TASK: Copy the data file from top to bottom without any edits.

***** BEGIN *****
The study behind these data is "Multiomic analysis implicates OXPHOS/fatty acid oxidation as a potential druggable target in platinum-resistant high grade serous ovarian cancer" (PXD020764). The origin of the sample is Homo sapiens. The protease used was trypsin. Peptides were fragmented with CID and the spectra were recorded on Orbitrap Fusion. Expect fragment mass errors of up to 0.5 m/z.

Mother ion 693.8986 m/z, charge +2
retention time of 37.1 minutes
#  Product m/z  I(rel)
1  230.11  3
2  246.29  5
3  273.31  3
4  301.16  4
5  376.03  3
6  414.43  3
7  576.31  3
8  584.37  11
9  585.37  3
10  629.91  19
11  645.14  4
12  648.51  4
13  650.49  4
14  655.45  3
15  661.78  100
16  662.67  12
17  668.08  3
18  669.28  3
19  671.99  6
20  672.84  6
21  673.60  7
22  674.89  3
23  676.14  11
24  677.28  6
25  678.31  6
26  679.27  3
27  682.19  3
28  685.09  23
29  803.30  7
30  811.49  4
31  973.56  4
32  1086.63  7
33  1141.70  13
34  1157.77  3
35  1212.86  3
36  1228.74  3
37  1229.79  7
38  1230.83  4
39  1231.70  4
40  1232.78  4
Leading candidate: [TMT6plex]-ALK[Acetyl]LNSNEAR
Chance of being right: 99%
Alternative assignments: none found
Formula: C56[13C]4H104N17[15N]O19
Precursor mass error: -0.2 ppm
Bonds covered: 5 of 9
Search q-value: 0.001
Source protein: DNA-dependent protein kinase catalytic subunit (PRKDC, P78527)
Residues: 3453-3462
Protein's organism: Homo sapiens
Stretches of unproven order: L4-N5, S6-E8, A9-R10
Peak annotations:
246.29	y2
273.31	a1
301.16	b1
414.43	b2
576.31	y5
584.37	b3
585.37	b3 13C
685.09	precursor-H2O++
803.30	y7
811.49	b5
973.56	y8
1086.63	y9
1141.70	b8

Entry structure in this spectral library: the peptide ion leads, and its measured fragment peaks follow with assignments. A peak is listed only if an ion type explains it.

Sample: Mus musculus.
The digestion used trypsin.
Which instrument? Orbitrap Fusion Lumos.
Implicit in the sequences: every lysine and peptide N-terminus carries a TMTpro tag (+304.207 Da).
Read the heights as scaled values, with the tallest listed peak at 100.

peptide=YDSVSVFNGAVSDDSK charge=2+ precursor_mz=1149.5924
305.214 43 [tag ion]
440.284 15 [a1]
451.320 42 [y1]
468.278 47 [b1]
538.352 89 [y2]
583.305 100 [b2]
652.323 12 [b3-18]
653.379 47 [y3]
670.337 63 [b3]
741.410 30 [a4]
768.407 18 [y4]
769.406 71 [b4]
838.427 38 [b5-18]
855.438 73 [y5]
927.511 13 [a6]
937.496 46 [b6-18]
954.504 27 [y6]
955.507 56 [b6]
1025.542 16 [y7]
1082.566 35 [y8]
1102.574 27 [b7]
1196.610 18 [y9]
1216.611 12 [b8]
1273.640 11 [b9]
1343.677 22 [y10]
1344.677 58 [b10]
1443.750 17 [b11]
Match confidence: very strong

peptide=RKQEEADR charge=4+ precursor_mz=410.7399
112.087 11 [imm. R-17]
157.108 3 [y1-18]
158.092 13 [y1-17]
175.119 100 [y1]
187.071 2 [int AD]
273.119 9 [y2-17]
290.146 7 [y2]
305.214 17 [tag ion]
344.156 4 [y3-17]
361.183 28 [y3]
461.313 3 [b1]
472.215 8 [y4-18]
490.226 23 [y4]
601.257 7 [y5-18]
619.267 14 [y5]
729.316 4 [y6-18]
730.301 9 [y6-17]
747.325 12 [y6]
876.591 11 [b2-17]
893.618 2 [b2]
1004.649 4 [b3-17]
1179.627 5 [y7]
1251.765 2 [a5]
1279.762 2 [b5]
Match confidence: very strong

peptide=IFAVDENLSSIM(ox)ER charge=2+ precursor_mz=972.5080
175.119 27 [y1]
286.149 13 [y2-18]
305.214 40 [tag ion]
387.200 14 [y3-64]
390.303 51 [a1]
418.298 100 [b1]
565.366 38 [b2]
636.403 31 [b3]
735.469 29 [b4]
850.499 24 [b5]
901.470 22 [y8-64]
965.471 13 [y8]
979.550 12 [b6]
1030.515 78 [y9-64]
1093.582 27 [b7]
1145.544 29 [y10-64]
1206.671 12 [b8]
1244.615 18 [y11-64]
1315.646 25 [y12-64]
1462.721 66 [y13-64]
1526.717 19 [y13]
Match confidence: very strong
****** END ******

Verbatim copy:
The study behind these data is "Multiomic analysis implicates OXPHOS/fatty acid oxidation as a potential druggable target in platinum-resistant high grade serous ovarian cancer" (PXD020764). The origin of the sample is Homo sapiens. The protease used was trypsin. Peptides were fragmented with CID and the spectra were recorded on Orbitrap Fusion. Expect fragment mass errors of up to 0.5 m/z.

Mother ion 693.8986 m/z, charge +2
retention time of 37.1 minutes
#  Product m/z  I(rel)
1  230.11  3
2  246.29  5
3  273.31  3
4  301.16  4
5  376.03  3
6  414.43  3
7  576.31  3
8  584.37  11
9  585.37  3
10  629.91  19
11  645.14  4
12  648.51  4
13  650.49  4
14  655.45  3
15  661.78  100
16  662.67  12
17  668.08  3
18  669.28  3
19  671.99  6
20  672.84  6
21  673.60  7
22  674.89  3
23  676.14  11
24  677.28  6
25  678.31  6
26  679.27  3
27  682.19  3
28  685.09  23
29  803.30  7
30  811.49  4
31  973.56  4
32  1086.63  7
33  1141.70  13
34  1157.77  3
35  1212.86  3
36  1228.74  3
37  1229.79  7
38  1230.83  4
39  1231.70  4
40  1232.78  4
Leading candidate: [TMT6plex]-ALK[Acetyl]LNSNEAR
Chance of being right: 99%
Alternative assignments: none found
Formula: C56[13C]4H104N17[15N]O19
Precursor mass error: -0.2 ppm
Bonds covered: 5 of 9
Search q-value: 0.001
Source protein: DNA-dependent protein kinase catalytic subunit (PRKDC, P78527)
Residues: 3453-3462
Protein's organism: Homo sapiens
Stretches of unproven order: L4-N5, S6-E8, A9-R10
Peak annotations:
246.29	y2
273.31	a1
301.16	b1
414.43	b2
576.31	y5
584.37	b3
585.37	b3 13C
685.09	precursor-H2O++
803.30	y7
811.49	b5
973.56	y8
1086.63	y9
1141.70	b8

Entry structure in this spectral library: the peptide ion leads, and its measured fragment peaks follow with assignments. A peak is listed only if an ion type explains it.

Sample: Mus musculus.
The digestion used trypsin.
Which instrument? Orbitrap Fusion Lumos.
Implicit in the sequences: every lysine and peptide N-terminus carries a TMTpro tag (+304.207 Da).
Read the heights as scaled values, with the tallest listed peak at 100.

peptide=YDSVSVFNGAVSDDSK charge=2+ precursor_mz=1149.5924
305.214 43 [tag ion]
440.284 15 [a1]
451.320 42 [y1]
468.278 47 [b1]
538.352 89 [y2]
583.305 100 [b2]
652.323 12 [b3-18]
653.379 47 [y3]
670.337 63 [b3]
741.410 30 [a4]
768.407 18 [y4]
769.406 71 [b4]
838.427 38 [b5-18]
855.438 73 [y5]
927.511 13 [a6]
937.496 46 [b6-18]
954.504 27 [y6]
955.507 56 [b6]
1025.542 16 [y7]
1082.566 35 [y8]
1102.574 27 [b7]
1196.610 18 [y9]
1216.611 12 [b8]
1273.640 11 [b9]
1343.677 22 [y10]
1344.677 58 [b10]
1443.750 17 [b11]
Match confidence: very strong

peptide=RKQEEADR charge=4+ precursor_mz=410.7399
112.087 11 [imm. R-17]
157.108 3 [y1-18]
158.092 13 [y1-17]
175.119 100 [y1]
187.071 2 [int AD]
273.119 9 [y2-17]
290.146 7 [y2]
305.214 17 [tag ion]
344.156 4 [y3-17]
361.183 28 [y3]
461.313 3 [b1]
472.215 8 [y4-18]
490.226 23 [y4]
601.257 7 [y5-18]
619.267 14 [y5]
729.316 4 [y6-18]
730.301 9 [y6-17]
747.325 12 [y6]
876.591 11 [b2-17]
893.618 2 [b2]
1004.649 4 [b3-17]
1179.627 5 [y7]
1251.765 2 [a5]
1279.762 2 [b5]
Match confidence: very strong

peptide=IFAVDENLSSIM(ox)ER charge=2+ precursor_mz=972.5080
175.119 27 [y1]
286.149 13 [y2-18]
305.214 40 [tag ion]
387.200 14 [y3-64]
390.303 51 [a1]
418.298 100 [b1]
565.366 38 [b2]
636.403 31 [b3]
735.469 29 [b4]
850.499 24 [b5]
901.470 22 [y8-64]
965.471 13 [y8]
979.550 12 [b6]
1030.515 78 [y9-64]
1093.582 27 [b7]
1145.544 29 [y10-64]
1206.671 12 [b8]
1244.615 18 [y11-64]
1315.646 25 [y12-64]
1462.721 66 [y13-64]
1526.717 19 [y13]
Match confidence: very strong